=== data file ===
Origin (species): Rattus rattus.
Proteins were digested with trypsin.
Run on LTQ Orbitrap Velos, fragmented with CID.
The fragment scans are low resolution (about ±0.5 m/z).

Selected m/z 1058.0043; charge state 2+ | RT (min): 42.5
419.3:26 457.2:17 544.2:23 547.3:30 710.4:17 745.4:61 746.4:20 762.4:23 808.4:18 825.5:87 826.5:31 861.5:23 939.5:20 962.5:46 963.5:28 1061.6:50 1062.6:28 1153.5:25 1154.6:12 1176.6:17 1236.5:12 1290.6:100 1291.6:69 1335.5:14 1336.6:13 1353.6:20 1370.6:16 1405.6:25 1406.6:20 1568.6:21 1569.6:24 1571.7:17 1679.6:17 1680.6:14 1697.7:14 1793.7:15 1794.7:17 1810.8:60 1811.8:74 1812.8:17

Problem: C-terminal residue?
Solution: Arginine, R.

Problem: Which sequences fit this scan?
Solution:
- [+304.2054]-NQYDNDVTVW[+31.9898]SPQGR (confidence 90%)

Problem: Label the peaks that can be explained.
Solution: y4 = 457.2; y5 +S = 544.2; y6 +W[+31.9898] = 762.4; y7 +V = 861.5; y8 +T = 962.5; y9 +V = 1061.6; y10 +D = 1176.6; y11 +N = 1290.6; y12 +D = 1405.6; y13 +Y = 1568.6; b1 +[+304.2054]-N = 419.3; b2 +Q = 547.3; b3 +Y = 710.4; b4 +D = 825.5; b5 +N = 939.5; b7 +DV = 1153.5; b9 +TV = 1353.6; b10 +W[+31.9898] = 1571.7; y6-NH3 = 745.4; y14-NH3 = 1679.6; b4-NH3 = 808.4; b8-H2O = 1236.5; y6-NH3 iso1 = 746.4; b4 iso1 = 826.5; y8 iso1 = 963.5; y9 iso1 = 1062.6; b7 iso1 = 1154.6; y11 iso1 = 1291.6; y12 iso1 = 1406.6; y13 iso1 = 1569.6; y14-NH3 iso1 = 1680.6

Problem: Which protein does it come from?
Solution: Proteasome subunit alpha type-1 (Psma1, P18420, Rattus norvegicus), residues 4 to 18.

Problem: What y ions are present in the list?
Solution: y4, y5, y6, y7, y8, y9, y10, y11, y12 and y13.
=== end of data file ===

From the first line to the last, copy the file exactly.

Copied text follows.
Origin (species): Rattus rattus.
Proteins were digested with trypsin.
Run on LTQ Orbitrap Velos, fragmented with CID.
The fragment scans are low resolution (about ±0.5 m/z).

Selected m/z 1058.0043; charge state 2+ | RT (min): 42.5
419.3:26 457.2:17 544.2:23 547.3:30 710.4:17 745.4:61 746.4:20 762.4:23 808.4:18 825.5:87 826.5:31 861.5:23 939.5:20 962.5:46 963.5:28 1061.6:50 1062.6:28 1153.5:25 1154.6:12 1176.6:17 1236.5:12 1290.6:100 1291.6:69 1335.5:14 1336.6:13 1353.6:20 1370.6:16 1405.6:25 1406.6:20 1568.6:21 1569.6:24 1571.7:17 1679.6:17 1680.6:14 1697.7:14 1793.7:15 1794.7:17 1810.8:60 1811.8:74 1812.8:17

Problem: C-terminal residue?
Solution: Arginine, R.

Problem: Which sequences fit this scan?
Solution:
- [+304.2054]-NQYDNDVTVW[+31.9898]SPQGR (confidence 90%)

Problem: Label the peaks that can be explained.
Solution: y4 = 457.2; y5 +S = 544.2; y6 +W[+31.9898] = 762.4; y7 +V = 861.5; y8 +T = 962.5; y9 +V = 1061.6; y10 +D = 1176.6; y11 +N = 1290.6; y12 +D = 1405.6; y13 +Y = 1568.6; b1 +[+304.2054]-N = 419.3; b2 +Q = 547.3; b3 +Y = 710.4; b4 +D = 825.5; b5 +N = 939.5; b7 +DV = 1153.5; b9 +TV = 1353.6; b10 +W[+31.9898] = 1571.7; y6-NH3 = 745.4; y14-NH3 = 1679.6; b4-NH3 = 808.4; b8-H2O = 1236.5; y6-NH3 iso1 = 746.4; b4 iso1 = 826.5; y8 iso1 = 963.5; y9 iso1 = 1062.6; b7 iso1 = 1154.6; y11 iso1 = 1291.6; y12 iso1 = 1406.6; y13 iso1 = 1569.6; y14-NH3 iso1 = 1680.6

Problem: Which protein does it come from?
Solution: Proteasome subunit alpha type-1 (Psma1, P18420, Rattus norvegicus), residues 4 to 18.

Problem: What y ions are present in the list?
Solution: y4, y5, y6, y7, y8, y9, y10, y11, y12 and y13.